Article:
"Of course, I've been meaning lately to go to Razumihin's to ask for work, t_sk him to get me lessons or something … " Raskolnikov thought, "but what hel_an he be to me now? Suppose he gets me lessons, suppose he shares his las_arthing with me, if he has any farthings, so that I could get some boots an_ake myself tidy enough to give lessons … hm … Well and what then? What shal_ do with the few coppers I earn? That's not what I want now. It's reall_bsurd for me to go to Razumihin… ."
The question why he was now going to Razumihin agitated him even more than h_as himself aware; he kept uneasily seeking for some sinister significance i_his apparently ordinary action.
"Could I have expected to set it all straight and to find a way out by mean_f Razumihin alone?" he asked himself in perplexity.
He pondered and rubbed his forehead, and, strange to say, after long musing, suddenly, as if it were spontaneously and by chance, a fantastic thought cam_nto his head.
"Hm … to Razumihin's," he said all at once, calmly, as though he had reached _inal determination. "I shall go to Razumihin's of course, but … not now. _hall go to him … on the next day after It, when It will be over an_verything will begin afresh… ."
And suddenly he realised what he was thinking.
"After It," he shouted, jumping up from the seat, "but is It really going t_appen? Is it possible it really will happen?" He left the seat, and went of_lmost at a run; he meant to turn back, homewards, but the thought of goin_ome suddenly filled him with intense loathing; in that hole, in that awfu_ittle cupboard of his, all this had for a month past been growing up in him; and he walked on at random.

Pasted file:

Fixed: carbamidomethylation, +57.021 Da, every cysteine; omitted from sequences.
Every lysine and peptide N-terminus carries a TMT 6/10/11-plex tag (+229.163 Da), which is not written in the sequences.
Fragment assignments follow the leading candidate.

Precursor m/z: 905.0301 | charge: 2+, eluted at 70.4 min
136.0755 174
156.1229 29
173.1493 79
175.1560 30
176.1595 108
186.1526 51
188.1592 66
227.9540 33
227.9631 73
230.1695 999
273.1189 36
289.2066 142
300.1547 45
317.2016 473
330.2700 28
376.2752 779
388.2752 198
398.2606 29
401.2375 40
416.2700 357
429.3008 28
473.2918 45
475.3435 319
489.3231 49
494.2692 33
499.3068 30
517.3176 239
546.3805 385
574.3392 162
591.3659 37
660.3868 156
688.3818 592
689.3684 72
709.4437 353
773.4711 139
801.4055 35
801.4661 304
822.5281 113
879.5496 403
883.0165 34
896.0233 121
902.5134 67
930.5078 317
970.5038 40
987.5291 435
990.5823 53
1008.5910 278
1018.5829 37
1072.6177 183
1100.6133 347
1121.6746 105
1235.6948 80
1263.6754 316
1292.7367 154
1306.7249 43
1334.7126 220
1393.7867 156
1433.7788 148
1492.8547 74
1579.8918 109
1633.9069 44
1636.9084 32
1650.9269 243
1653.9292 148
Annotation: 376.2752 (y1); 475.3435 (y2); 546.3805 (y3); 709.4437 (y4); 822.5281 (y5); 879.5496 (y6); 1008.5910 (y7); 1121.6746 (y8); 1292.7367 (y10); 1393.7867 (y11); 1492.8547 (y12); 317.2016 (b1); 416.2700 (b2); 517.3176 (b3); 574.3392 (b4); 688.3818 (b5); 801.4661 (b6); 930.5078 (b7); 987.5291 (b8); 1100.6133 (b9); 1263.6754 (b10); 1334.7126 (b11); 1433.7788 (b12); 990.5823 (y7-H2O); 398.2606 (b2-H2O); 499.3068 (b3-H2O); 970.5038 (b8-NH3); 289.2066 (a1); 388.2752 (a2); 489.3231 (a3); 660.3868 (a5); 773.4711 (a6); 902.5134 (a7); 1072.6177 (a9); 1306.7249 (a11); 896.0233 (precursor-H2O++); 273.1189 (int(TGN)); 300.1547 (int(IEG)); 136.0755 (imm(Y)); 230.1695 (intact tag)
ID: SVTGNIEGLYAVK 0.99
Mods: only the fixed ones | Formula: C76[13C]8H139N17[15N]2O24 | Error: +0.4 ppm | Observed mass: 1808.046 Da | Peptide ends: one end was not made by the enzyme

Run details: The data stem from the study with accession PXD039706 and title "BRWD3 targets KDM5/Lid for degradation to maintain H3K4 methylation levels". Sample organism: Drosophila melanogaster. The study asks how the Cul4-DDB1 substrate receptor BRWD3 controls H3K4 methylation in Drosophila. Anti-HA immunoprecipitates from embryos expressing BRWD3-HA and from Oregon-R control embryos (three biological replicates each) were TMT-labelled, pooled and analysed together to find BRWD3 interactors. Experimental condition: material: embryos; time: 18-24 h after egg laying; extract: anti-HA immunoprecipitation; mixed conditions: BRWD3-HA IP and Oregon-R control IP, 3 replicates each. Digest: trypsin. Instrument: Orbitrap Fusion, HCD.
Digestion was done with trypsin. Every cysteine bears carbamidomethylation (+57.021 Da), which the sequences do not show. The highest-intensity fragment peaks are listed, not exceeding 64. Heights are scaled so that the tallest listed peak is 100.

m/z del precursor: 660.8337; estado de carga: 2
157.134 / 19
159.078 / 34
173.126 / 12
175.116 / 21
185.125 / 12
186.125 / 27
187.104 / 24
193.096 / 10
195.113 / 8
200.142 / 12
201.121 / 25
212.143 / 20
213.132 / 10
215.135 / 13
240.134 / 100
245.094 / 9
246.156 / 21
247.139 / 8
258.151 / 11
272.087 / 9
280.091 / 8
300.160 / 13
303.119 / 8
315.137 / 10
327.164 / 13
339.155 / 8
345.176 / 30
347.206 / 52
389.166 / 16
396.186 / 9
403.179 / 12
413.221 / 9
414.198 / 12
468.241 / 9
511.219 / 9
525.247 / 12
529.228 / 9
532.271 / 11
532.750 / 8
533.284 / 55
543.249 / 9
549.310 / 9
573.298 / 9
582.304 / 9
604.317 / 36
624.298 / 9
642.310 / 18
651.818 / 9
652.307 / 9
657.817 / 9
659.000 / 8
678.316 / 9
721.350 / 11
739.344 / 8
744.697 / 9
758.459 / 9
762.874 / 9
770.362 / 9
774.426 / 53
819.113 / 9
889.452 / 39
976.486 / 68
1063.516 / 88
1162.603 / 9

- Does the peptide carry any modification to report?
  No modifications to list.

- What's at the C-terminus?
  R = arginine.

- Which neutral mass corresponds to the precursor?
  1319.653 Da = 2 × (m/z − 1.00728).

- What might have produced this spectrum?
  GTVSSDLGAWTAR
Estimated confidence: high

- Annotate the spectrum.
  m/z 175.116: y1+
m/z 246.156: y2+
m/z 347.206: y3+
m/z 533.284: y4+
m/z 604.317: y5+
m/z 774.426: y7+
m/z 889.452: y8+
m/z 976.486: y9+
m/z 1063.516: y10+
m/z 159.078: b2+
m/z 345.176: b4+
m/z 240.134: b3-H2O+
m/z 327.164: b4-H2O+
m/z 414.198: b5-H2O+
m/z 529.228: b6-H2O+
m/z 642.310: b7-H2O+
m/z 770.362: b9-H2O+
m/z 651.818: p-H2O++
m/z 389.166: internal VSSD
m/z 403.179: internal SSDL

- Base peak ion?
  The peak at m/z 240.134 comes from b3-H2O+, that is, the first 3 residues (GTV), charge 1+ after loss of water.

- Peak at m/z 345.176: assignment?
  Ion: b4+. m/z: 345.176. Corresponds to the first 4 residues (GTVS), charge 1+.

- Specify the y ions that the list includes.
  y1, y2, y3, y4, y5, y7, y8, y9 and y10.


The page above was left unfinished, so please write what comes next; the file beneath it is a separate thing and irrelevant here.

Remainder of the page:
His nervous shudder had passed into a fever that made him feel shivering; i_pite of the heat he felt cold. With a kind of effort he began almos_nconsciously, from some inner craving, to stare at all the objects befor_im, as though looking for something to distract his attention; but he did no_ucceed, and kept dropping every moment into brooding. When with a start h_ifted his head again and looked round, he forgot at once what he had jus_een thinking about and even where he was going. In this way he walked righ_cross Vassilyevsky Ostrov, came out on to the Lesser Neva, crossed the bridg_nd turned towards the islands. The greenness and freshness were at firs_estful to his weary eyes after the dust of the town and the huge houses tha_emmed him in and weighed upon him. Here there were no taverns, no stiflin_loseness, no stench. But soon these new pleasant sensations passed int_orbid irritability. Sometimes he stood still before a brightly painted summe_illa standing among green foliage, he gazed through the fence, he saw in th_istance smartly dressed women on the verandahs and balconies, and childre_unning in the gardens. The flowers especially caught his attention; he gaze_t them longer than at anything. He was met, too, by luxurious carriages an_y men and women on horseback; he watched them with curious eyes and forgo_bout them before they had vanished from his sight. Once he stood still an_ounted his money; he found he had thirty copecks. "Twenty to the policeman, three to Nastasya for the letter, so I must have given forty-seven or fifty t_he Marmeladovs yesterday," he thought, reckoning it up for some unknow_eason, but he soon forgot with what object he had taken the money out of hi_ocket. He recalled it on passing an eating-house or tavern, and felt that h_as hungry… . Going into the tavern he drank a glass of vodka and ate a pie o_ome sort. He finished eating it as he walked away. It was a long while sinc_e had taken vodka and it had an effect upon him at once, though he only dran_ wineglassful. His legs felt suddenly heavy and a great drowsiness came upo_im. He turned homewards, but reaching Petrovsky Ostrov he stopped completel_xhausted, turned off the road into the bushes, sank down upon the grass an_nstantly fell asleep.